Working as an artist can feel socially weird, sort of in the same way as being a stay-at-home parent. That said, it was with great enthusiasm that I finally switched from saying "I'm a stay at home mom," to saying, "I'm an Artist," when asked. Still, that statement is usually met with a skeptical expression. People usually ask, "What do you paint?" I give a quick explanation of my work, then change the subject.
I'd say about one out of every 10 strangers I talk to responds with a slightly bitter, "How nice for you." And, it is very nice that I have been able to generate work for myself doing something creative and fulfilling. It is very nice that I am in a relationship with someone who can support us while I take this chance, and who believes that it is the best option for all of us. Several times a year, I ask, "Should I get a real job?" We have looked at the pros and cons, and the fact is, all of our lives would be negatively affected if I went to work for an employer. We might be able to buy new sheets or winter coats when we need them, sure, and it wouldn't be such a crazy idea for us to take a 10-day trip to Spain this winter. But, I would have to switch Anouk to the larger school so that she could catch the bus each morning, and she would have to go to daycare every afternoon, and much of my income would be paying for that. We would have to greatly reduce the amount of food we grow, sell the goats, and rely more on electric heat because I couldn't keep up with our wood supply. When Anouk is sick, I can keep her home without risk to my job security, and I spend a portion of each day just taking care of our home. So, as long as we can get by on Mike's income and what little I make, it just works out best for all of us.
I do sometimes feel like I am not considered to be "working". I'm not sure how much of this is my own complex, and how much comes from other people's attitudes. It is often seen as me having a fun hobby that earns me a little side money. Yes, I do enjoy my work most of the time, but man, it can be grueling! I stand on cement all day in a cold, studio. My hands get sore and stiff from repetitive motion and gripping. I often have to wear a wrist brace because my tendons become strained. My fingers are always covered in small cuts and stained from adhesives. During a large installation, I often work long hours in uncomfortable circumstances. For the past two days, for instance, I've been working in near-freezing temperatures with numb fingers and toes.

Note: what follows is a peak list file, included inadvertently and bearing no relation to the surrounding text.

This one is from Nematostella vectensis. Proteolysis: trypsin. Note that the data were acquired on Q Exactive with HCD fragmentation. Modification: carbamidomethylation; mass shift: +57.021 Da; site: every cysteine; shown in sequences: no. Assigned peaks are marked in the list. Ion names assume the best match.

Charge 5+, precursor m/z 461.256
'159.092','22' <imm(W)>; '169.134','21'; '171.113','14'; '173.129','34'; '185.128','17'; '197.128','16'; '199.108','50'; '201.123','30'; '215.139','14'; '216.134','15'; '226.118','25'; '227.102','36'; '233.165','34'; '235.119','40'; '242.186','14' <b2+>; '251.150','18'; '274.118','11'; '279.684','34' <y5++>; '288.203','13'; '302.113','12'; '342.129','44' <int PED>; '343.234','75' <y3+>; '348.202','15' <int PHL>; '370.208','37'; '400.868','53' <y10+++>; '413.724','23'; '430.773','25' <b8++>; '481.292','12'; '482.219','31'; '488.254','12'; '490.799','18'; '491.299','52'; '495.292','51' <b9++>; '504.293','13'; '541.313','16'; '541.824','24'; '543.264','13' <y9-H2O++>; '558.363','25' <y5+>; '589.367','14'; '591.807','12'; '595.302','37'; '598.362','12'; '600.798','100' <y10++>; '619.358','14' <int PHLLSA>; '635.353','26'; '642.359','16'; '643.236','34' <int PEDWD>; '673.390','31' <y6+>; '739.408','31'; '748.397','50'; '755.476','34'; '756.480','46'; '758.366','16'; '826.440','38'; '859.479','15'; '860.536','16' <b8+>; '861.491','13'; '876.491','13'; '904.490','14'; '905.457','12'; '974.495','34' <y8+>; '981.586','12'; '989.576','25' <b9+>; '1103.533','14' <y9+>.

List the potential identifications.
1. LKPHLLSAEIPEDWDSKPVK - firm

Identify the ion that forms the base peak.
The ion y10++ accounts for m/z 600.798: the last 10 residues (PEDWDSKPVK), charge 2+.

But that Pediatric Clinic has been transformed by a simple glass mosaic vine climbing the pillars that frame the entryway. I step back at the end of it all to get the full effect, and it is just lovely. Without my work, it would be a plain, stuccoed building like every other medical building on that street. Now, it stands apart and welcomes patients with a promise of a fun, cheerful interior. I love that feeling. I love when the doctors pop down to see my progress and they are SO happy!
My work makes people happy and I do love doing it. But it feels like work.
At a "Business of Art" workshop (by Pam Corwin - look into it if you are doing this kind of work) I asked the panel of wholesale artists if it is difficult to make the same item over and over, sometimes hundreds of times, and does it then feel less like fun and more like work? They all said, in different ways, that they can either use their innate talents to fill wholesale orders, sometimes working late into the night to meet a deadline - or they can go get a job, maybe in an office or waiting tables, on someone else's schedule and according to someone else's rules. It can be even harder work to labor tirelessly on art that you feel passionately about, that is part of you, and that is your only source of income, than to clock in at a job that you don't care so much about and that you can walk away from at the end of a day. Ultimately, it just depends on how you want to spend your time and how much risk you are willing and able to take.
Now, off to my other job; being a mom.